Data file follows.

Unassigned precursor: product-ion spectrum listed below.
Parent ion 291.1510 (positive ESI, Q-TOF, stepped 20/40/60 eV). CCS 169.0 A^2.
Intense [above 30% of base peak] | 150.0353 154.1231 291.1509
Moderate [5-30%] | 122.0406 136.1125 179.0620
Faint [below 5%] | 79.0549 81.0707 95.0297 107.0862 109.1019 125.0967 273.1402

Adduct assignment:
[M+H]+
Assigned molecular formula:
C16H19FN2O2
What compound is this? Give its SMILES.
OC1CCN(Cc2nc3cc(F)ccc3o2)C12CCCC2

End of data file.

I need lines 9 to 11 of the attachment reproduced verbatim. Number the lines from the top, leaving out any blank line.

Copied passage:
C16H19FN2O2
What compound is this? Give its SMILES.
OC1CCN(Cc2nc3cc(F)ccc3o2)C12CCCC2